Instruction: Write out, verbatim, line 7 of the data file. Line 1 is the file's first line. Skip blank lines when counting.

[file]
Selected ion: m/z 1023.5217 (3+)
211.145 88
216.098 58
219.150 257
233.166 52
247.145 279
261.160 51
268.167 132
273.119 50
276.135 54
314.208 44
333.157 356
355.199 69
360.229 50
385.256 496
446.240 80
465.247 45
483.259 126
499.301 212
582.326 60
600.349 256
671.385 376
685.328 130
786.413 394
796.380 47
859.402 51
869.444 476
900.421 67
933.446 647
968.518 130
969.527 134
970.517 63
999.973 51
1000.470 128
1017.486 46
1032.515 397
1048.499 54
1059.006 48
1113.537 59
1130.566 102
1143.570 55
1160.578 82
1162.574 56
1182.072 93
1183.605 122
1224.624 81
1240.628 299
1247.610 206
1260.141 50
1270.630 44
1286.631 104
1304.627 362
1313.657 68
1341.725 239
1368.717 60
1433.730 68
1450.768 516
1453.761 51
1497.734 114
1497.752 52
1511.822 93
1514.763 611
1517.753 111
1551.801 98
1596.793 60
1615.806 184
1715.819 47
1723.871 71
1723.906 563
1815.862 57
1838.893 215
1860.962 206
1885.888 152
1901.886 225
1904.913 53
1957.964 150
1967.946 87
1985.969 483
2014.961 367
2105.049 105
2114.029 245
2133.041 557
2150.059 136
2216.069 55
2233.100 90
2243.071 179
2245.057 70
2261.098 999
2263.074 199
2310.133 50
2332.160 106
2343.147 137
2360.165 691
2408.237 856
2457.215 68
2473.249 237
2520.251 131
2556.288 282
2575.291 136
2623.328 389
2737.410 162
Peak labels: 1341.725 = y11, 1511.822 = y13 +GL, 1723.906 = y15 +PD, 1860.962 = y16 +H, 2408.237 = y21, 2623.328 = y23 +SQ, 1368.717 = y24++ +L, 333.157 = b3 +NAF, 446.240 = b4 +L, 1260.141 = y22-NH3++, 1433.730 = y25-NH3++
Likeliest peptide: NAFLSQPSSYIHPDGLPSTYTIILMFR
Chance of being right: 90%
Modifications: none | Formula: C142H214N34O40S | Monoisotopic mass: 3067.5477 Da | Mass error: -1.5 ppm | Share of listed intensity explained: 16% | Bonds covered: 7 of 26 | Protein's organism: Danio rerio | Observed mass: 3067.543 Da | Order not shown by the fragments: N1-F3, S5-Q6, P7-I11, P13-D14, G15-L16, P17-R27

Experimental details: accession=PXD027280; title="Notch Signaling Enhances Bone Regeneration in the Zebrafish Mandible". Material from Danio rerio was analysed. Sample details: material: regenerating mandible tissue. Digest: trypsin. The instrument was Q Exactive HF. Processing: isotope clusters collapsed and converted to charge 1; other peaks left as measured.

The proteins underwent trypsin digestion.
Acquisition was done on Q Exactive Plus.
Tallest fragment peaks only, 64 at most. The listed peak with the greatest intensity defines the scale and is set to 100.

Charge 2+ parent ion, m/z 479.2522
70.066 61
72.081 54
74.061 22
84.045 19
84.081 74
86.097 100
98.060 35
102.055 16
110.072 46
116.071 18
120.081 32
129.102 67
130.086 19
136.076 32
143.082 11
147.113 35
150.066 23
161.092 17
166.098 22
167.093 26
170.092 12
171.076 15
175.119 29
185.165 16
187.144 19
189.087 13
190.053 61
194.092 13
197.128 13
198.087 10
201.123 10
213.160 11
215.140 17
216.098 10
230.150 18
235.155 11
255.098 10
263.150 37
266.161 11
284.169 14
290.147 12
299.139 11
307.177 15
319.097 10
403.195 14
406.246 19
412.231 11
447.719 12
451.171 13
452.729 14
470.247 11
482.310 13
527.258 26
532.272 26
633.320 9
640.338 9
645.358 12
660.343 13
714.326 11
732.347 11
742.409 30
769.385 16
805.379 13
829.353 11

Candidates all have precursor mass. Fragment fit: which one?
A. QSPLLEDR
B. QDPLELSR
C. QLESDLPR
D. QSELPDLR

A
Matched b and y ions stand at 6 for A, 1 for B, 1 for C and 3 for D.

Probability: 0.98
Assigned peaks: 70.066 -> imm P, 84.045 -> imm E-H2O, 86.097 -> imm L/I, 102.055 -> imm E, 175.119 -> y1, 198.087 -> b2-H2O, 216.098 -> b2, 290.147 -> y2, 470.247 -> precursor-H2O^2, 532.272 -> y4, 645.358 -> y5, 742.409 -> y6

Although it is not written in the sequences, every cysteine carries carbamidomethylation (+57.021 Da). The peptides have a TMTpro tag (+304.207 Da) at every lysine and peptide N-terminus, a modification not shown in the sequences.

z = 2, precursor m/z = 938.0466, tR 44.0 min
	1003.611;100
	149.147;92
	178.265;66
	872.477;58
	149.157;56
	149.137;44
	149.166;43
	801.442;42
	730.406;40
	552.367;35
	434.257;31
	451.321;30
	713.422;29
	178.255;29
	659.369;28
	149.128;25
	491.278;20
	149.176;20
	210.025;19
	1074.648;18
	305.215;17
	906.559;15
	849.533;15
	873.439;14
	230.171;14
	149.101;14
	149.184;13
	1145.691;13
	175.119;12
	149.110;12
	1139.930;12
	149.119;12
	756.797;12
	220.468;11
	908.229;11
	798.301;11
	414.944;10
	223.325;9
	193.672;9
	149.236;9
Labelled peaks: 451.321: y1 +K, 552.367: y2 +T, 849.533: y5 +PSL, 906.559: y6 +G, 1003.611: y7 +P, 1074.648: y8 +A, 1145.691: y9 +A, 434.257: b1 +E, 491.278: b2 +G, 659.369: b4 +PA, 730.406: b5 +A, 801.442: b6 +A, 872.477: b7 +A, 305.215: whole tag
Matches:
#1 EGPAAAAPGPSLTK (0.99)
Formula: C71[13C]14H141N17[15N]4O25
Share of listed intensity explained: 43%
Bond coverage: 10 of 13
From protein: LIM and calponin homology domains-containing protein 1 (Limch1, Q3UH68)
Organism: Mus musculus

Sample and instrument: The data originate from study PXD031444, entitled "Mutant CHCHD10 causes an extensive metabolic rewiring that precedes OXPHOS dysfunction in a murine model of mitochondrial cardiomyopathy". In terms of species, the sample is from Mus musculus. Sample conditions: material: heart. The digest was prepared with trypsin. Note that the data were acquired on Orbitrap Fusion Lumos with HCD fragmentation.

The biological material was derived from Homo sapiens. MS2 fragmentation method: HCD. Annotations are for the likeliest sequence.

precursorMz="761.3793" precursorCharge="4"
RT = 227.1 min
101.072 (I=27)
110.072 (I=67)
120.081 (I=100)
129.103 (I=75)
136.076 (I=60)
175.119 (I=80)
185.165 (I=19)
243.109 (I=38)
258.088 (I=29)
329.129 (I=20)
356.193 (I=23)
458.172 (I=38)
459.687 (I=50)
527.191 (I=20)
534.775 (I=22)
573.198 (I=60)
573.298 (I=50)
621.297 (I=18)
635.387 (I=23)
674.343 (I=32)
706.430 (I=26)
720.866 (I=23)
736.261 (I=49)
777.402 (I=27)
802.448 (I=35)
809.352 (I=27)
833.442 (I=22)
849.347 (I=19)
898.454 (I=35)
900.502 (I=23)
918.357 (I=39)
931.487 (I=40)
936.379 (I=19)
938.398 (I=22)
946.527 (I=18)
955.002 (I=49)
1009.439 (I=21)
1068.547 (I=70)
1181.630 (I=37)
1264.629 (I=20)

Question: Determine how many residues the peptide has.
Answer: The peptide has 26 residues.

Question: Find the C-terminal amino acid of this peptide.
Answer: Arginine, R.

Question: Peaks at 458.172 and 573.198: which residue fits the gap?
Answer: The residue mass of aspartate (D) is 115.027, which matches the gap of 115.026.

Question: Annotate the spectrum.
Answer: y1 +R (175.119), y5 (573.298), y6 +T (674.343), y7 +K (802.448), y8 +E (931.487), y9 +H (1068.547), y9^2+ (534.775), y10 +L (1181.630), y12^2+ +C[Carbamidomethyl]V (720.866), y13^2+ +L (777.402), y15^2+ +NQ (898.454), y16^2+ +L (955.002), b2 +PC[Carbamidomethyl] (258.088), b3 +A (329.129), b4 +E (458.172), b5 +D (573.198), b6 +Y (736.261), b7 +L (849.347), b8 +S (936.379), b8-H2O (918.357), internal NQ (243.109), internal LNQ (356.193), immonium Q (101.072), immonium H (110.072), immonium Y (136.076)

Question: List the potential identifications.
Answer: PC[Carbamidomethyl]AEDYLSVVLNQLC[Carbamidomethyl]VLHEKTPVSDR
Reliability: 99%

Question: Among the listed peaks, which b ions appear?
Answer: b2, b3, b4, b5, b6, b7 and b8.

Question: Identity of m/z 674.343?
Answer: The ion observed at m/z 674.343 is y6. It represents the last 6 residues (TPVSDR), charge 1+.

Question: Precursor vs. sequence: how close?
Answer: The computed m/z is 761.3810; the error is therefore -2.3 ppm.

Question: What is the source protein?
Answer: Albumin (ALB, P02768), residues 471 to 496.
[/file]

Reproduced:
261.160 51